The good news is that there are plenty of tips for staying tax-free to get the perks of a capital gain without the penalties. 

1. Invest in a Tax-Deferred Savings Plan

A capital gains tax liability isn't triggered when you buy or sell securities within tax-deferred retirement plans. This includes Roth IRAs, traditional IRAs, SDIRAS, and 401(k) plans. 

Your capital gains won't be taxed until you begin withdrawing funds from your account. This strategy isn't just delaying pain until that day. Capital gains are taxed at your ordinary income rate. so people who slide into lower tax brackets after retirement can benefit. 

What's more, any Roth IRA and 401(k) funds specifically are immune to capital gains taxes under some conditions. 

2. 1031 Exchange

Are you planning to be a repeat investor? Some perpetual property investors never get stuck holding the bag with capital gains because they take advantage of the 1031 exchange loophole. 

Section 1031 of the U.S. Internal Revenue Code allows you to avoid paying gains taxes after selling an investment as long as you reinvest the proceeds from the sale within a certain window of time. The stipulation is that you must reinvest in a similar property that's of greater or equal value to the one you sold. However, this strategy is a great way to raise capital for real estate

3. The Primary Residence Exclusion

What exactly is the primary residence exclusion? This little-known IRS rule allows people who meet specific criteria to exclude $250,000 (single filers) to $500,000 (married filing jointly) in capital gains tax after making a profit from selling a home. Here's what's required:

  • The home you sold was your true primary residence.
  • You've owned and used your home as your main residence for at least two out of the five years prior to its sale date.
  • You haven't already used the primary residence exclusion for another home during the two-year period before the sale of your home.

You must report the sale of your home even if your gain is considered excludable. The IRS also provides some exceptions for the five-year usage test. Homeowners on extended duty in the military or intelligence community may be eligible to have the period bumped up to 10 years.

4. Donate to Charity

One of the smartest ways to offset capital gains if you cannot avoid selling assets when your income places you in a high tax bracket is to utilize tax deductions for charitable donations. An accountant may be able to help you donate the right amount to slide into a lower bracket to avoid a larger-than-necessary tax bill. This strategy applies if you're itemizing your deductions. 

5. Offset Gains With Losses

A capital loss is any loss on the sale of a capital asset. This includes stocks, bonds, and investment real estate. Capital losses are actually divided into long-term and short-term losses using the same calendar used for measuring long-term and short-term gains

In fact, short-term and long-term losses are actually first deducted against short-term gains and long-term gains. While tax laws are always changing, you can generally expect to be able to deduct an overall net capital loss for the year against salary, interest income, and other forms of income. Excess net capital losses can also be carried over to future tax years.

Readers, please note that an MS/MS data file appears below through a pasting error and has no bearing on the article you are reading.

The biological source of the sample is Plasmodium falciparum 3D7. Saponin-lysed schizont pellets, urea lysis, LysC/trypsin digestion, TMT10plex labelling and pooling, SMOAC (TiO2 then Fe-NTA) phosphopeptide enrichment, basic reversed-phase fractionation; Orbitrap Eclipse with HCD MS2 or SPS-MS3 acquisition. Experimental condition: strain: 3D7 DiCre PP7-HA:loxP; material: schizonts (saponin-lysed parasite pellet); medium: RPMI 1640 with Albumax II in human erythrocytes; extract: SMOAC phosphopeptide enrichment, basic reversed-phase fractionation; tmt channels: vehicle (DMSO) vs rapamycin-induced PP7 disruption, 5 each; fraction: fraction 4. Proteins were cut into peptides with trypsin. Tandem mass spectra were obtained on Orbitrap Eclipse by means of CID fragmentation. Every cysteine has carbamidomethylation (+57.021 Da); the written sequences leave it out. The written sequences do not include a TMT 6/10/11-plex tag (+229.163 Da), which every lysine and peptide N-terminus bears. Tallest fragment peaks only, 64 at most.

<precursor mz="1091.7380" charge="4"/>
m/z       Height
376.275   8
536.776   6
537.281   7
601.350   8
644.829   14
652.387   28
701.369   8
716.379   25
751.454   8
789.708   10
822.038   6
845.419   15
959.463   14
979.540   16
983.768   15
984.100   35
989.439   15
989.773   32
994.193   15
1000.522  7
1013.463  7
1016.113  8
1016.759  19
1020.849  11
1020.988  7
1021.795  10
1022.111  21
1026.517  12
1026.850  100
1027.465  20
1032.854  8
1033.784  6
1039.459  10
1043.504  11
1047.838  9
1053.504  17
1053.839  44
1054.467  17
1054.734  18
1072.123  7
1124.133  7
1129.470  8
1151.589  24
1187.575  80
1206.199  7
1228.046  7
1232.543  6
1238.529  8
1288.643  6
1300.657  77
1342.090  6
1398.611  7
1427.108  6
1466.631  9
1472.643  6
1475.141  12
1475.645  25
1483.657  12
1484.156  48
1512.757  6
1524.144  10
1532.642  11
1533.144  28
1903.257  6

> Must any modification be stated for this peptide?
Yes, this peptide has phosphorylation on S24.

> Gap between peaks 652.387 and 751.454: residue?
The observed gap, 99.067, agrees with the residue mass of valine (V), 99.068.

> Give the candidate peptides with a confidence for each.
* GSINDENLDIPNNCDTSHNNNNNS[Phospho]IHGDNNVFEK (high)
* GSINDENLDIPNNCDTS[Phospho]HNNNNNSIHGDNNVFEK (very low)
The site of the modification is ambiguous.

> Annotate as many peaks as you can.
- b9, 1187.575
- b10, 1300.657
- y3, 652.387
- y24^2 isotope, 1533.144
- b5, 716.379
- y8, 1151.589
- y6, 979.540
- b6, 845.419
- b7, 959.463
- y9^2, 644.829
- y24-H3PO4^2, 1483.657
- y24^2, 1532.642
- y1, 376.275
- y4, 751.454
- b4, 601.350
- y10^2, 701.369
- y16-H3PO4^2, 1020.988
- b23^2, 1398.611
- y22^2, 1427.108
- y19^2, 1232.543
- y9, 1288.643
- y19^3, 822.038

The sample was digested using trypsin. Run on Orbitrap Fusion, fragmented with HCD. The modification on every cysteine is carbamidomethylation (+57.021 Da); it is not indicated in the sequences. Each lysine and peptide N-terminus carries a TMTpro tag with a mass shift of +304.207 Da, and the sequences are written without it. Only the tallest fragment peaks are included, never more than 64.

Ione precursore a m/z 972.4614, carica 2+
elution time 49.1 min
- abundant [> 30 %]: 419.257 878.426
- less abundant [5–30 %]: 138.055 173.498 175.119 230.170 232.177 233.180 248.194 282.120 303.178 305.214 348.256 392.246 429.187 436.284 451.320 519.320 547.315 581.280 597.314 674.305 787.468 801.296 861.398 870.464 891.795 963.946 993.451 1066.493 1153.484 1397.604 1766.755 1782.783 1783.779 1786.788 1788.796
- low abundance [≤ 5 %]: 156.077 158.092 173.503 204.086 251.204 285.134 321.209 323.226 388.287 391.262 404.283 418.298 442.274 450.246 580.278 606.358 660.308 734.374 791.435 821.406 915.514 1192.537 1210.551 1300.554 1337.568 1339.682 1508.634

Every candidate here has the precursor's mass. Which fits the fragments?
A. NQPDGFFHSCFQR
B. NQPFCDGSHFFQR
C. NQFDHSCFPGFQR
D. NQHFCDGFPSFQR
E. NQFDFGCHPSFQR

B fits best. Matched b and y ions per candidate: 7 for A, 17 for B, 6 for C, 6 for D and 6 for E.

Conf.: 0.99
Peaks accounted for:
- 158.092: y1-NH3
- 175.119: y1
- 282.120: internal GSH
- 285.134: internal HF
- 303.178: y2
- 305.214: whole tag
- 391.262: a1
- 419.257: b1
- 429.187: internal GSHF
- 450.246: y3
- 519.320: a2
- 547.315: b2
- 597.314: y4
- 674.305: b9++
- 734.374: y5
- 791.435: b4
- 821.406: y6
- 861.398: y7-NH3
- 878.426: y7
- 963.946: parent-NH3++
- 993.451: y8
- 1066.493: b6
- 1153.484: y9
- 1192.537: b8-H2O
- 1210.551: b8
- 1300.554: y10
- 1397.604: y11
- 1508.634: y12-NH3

6. Invest in Long-Term Stocks

This next tip shouldn't necessarily be done without the help of a tax professional. One slightly intricate way to potentially defer capital gains tax until 2026 is by investing unrealized capital gains within 180 days of a stock sale into something called an Opportunity Fund. 

In addition, some investors take advantage of small business stocks to have up to $10 million in capital gains excluded from income. 

The trick is understanding how to invest during inflation to counteract any losses. 

8. Figure Out Your Cost Basis

You can keep more of your capital gains by subtracting the cost basis from your sale price. How you calculate cost basis can impact your capital gain rate. Many people find that adjusting the original purchase price to account for commissions and fees can reduce taxable gains.

9. Gift to Someone or Move Somewhere With a Lower Tax Bracket

Finally, some creative strategies are available if you're stuck with paying capital gains based on the way your sale price intersects with your income bracket. For example, consider gifting the appreciated asset to a family member instead of selling it. 

The IRS currently allows taxpayers to gift a person between $16,000 (single filer) and $32,000 (couple filing jointly) without needing to file a gift tax return. When you gift the asset to another person, the gains are taxed based on that person's income instead of your income. Just be cautious about using this strategy to gift assets to children or students under the age of 24 because dependents are taxed at the same rates as their parents. 

Final Thoughts on How to Avoid Capital Gains Tax

The key to understanding capital gains is knowing that the tax code rewards investors in it for the long game. The simplest way to avoid capital gains tax when selling an investment asset is to get past the one-year threshold for ownership before selling. 

Capital gains are taxed based on your ordinary income rate, so reducing income through losses, donations, or other means is the other strong alternative for avoiding a huge tax hit.